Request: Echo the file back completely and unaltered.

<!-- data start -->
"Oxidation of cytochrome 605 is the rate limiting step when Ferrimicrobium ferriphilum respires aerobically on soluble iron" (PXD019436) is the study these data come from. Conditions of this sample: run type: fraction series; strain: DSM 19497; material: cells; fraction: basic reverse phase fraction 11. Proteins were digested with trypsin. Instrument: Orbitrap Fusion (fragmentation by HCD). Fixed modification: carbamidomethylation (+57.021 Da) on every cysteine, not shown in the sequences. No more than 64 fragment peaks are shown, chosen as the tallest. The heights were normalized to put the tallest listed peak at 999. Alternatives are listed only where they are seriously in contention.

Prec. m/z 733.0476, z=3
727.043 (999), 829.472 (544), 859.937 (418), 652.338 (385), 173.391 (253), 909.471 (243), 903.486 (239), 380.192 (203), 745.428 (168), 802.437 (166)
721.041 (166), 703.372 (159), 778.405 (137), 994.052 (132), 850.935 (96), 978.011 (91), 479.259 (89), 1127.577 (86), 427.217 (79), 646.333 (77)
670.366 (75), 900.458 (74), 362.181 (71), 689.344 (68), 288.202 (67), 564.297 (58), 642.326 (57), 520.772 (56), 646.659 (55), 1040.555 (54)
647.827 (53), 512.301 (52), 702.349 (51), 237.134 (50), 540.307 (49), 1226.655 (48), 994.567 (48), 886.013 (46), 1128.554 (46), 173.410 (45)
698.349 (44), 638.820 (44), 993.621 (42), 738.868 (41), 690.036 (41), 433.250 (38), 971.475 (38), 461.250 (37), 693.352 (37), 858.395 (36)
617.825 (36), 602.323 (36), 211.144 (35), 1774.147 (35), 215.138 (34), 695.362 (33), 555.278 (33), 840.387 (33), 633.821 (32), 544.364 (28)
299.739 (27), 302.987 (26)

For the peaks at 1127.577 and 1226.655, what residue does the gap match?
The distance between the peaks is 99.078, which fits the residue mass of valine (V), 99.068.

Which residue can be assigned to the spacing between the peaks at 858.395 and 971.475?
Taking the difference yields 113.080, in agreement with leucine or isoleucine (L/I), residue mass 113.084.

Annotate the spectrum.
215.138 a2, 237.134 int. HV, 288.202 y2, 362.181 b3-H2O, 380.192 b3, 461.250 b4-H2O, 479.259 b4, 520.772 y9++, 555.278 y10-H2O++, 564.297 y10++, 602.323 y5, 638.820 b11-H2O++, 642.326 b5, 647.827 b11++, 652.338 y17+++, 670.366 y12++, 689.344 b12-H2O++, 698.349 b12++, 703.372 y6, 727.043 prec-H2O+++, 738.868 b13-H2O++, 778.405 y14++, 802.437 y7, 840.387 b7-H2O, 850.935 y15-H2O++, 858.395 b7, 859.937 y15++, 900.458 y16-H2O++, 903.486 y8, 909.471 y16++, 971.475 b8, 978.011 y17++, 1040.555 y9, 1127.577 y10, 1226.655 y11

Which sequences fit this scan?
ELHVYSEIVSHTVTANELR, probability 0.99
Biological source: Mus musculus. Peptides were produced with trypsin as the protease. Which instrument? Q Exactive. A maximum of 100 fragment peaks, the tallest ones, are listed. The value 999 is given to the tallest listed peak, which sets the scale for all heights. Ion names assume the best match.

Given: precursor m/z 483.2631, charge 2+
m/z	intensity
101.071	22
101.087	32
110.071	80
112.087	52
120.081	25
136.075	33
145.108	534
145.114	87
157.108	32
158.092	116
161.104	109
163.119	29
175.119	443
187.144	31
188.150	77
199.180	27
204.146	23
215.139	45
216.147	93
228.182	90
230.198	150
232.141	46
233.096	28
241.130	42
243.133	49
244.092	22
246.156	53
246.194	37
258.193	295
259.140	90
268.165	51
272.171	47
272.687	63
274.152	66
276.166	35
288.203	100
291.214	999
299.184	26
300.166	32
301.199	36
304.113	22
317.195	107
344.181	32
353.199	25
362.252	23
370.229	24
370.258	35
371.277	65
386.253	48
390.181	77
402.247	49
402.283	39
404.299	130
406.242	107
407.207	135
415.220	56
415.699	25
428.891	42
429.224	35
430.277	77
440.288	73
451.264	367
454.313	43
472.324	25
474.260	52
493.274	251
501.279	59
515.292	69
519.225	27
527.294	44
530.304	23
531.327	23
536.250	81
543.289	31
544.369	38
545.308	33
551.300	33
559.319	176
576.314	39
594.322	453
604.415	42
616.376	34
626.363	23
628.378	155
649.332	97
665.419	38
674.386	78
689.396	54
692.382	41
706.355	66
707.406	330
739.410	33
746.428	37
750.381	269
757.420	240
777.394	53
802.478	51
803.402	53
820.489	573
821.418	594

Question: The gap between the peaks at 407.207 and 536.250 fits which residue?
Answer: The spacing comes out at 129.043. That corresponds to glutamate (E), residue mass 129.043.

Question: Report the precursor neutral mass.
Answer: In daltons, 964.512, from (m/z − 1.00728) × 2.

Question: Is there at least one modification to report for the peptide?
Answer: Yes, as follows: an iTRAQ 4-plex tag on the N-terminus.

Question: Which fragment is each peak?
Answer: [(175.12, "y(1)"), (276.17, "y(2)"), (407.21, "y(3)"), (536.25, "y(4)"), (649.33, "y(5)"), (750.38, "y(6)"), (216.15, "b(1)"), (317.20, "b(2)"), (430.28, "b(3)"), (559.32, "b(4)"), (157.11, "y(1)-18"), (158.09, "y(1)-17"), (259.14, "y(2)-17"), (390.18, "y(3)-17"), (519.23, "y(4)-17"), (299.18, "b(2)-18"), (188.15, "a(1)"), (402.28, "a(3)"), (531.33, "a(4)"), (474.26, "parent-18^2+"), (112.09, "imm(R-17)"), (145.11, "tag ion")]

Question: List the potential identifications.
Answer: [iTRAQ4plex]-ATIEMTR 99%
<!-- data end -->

"Oxidation of cytochrome 605 is the rate limiting step when Ferrimicrobium ferriphilum respires aerobically on soluble iron" (PXD019436) is the study these data come from. Conditions of this sample: run type: fraction series; strain: DSM 19497; material: cells; fraction: basic reverse phase fraction 11. Proteins were digested with trypsin. Instrument: Orbitrap Fusion (fragmentation by HCD). Fixed modification: carbamidomethylation (+57.021 Da) on every cysteine, not shown in the sequences. No more than 64 fragment peaks are shown, chosen as the tallest. The heights were normalized to put the tallest listed peak at 999. Alternatives are listed only where they are seriously in contention.

Prec. m/z 733.0476, z=3
727.043 (999), 829.472 (544), 859.937 (418), 652.338 (385), 173.391 (253), 909.471 (243), 903.486 (239), 380.192 (203), 745.428 (168), 802.437 (166)
721.041 (166), 703.372 (159), 778.405 (137), 994.052 (132), 850.935 (96), 978.011 (91), 479.259 (89), 1127.577 (86), 427.217 (79), 646.333 (77)
670.366 (75), 900.458 (74), 362.181 (71), 689.344 (68), 288.202 (67), 564.297 (58), 642.326 (57), 520.772 (56), 646.659 (55), 1040.555 (54)
647.827 (53), 512.301 (52), 702.349 (51), 237.134 (50), 540.307 (49), 1226.655 (48), 994.567 (48), 886.013 (46), 1128.554 (46), 173.410 (45)
698.349 (44), 638.820 (44), 993.621 (42), 738.868 (41), 690.036 (41), 433.250 (38), 971.475 (38), 461.250 (37), 693.352 (37), 858.395 (36)
617.825 (36), 602.323 (36), 211.144 (35), 1774.147 (35), 215.138 (34), 695.362 (33), 555.278 (33), 840.387 (33), 633.821 (32), 544.364 (28)
299.739 (27), 302.987 (26)

For the peaks at 1127.577 and 1226.655, what residue does the gap match?
The distance between the peaks is 99.078, which fits the residue mass of valine (V), 99.068.

Which residue can be assigned to the spacing between the peaks at 858.395 and 971.475?
Taking the difference yields 113.080, in agreement with leucine or isoleucine (L/I), residue mass 113.084.

Annotate the spectrum.
215.138 a2, 237.134 int. HV, 288.202 y2, 362.181 b3-H2O, 380.192 b3, 461.250 b4-H2O, 479.259 b4, 520.772 y9++, 555.278 y10-H2O++, 564.297 y10++, 602.323 y5, 638.820 b11-H2O++, 642.326 b5, 647.827 b11++, 652.338 y17+++, 670.366 y12++, 689.344 b12-H2O++, 698.349 b12++, 703.372 y6, 727.043 prec-H2O+++, 738.868 b13-H2O++, 778.405 y14++, 802.437 y7, 840.387 b7-H2O, 850.935 y15-H2O++, 858.395 b7, 859.937 y15++, 900.458 y16-H2O++, 903.486 y8, 909.471 y16++, 971.475 b8, 978.011 y17++, 1040.555 y9, 1127.577 y10, 1226.655 y11

Which sequences fit this scan?
ELHVYSEIVSHTVTANELR, probability 0.99
Biological source: Mus musculus. Peptides were produced with trypsin as the protease. Which instrument? Q Exactive. A maximum of 100 fragment peaks, the tallest ones, are listed. The value 999 is given to the tallest listed peak, which sets the scale for all heights. Ion names assume the best match.

Given: precursor m/z 483.2631, charge 2+
m/z	intensity
101.071	22
101.087	32
110.071	80
112.087	52
120.081	25
136.075	33
145.108	534
145.114	87
157.108	32
158.092	116
161.104	109
163.119	29
175.119	443
187.144	31
188.150	77
199.180	27
204.146	23
215.139	45
216.147	93
228.182	90
230.198	150
232.141	46
233.096	28
241.130	42
243.133	49
244.092	22
246.156	53
246.194	37
258.193	295
259.140	90
268.165	51
272.171	47
272.687	63
274.152	66
276.166	35
288.203	100
291.214	999
299.184	26
300.166	32
301.199	36
304.113	22
317.195	107
344.181	32
353.199	25
362.252	23
370.229	24
370.258	35
371.277	65
386.253	48
390.181	77
402.247	49
402.283	39
404.299	130
406.242	107
407.207	135
415.220	56
415.699	25
428.891	42
429.224	35
430.277	77
440.288	73
451.264	367
454.313	43
472.324	25
474.260	52
493.274	251
501.279	59
515.292	69
519.225	27
527.294	44
530.304	23
531.327	23
536.250	81
543.289	31
544.369	38
545.308	33
551.300	33
559.319	176
576.314	39
594.322	453
604.415	42
616.376	34
626.363	23
628.378	155
649.332	97
665.419	38
674.386	78
689.396	54
692.382	41
706.355	66
707.406	330
739.410	33
746.428	37
750.381	269
757.420	240
777.394	53
802.478	51
803.402	53
820.489	573
821.418	594

Question: The gap between the peaks at 407.207 and 536.250 fits which residue?
Answer: The spacing comes out at 129.043. That corresponds to glutamate (E), residue mass 129.043.

Question: Report the precursor neutral mass.
Answer: In daltons, 964.512, from (m/z − 1.00728) × 2.

Question: Is there at least one modification to report for the peptide?
Answer: Yes, as follows: an iTRAQ 4-plex tag on the N-terminus.

Question: Which fragment is each peak?
Answer: [(175.12, "y(1)"), (276.17, "y(2)"), (407.21, "y(3)"), (536.25, "y(4)"), (649.33, "y(5)"), (750.38, "y(6)"), (216.15, "b(1)"), (317.20, "b(2)"), (430.28, "b(3)"), (559.32, "b(4)"), (157.11, "y(1)-18"), (158.09, "y(1)-17"), (259.14, "y(2)-17"), (390.18, "y(3)-17"), (519.23, "y(4)-17"), (299.18, "b(2)-18"), (188.15, "a(1)"), (402.28, "a(3)"), (531.33, "a(4)"), (474.26, "parent-18^2+"), (112.09, "imm(R-17)"), (145.11, "tag ion")]

Question: List the potential identifications.
Answer: [iTRAQ4plex]-ATIEMTR 99%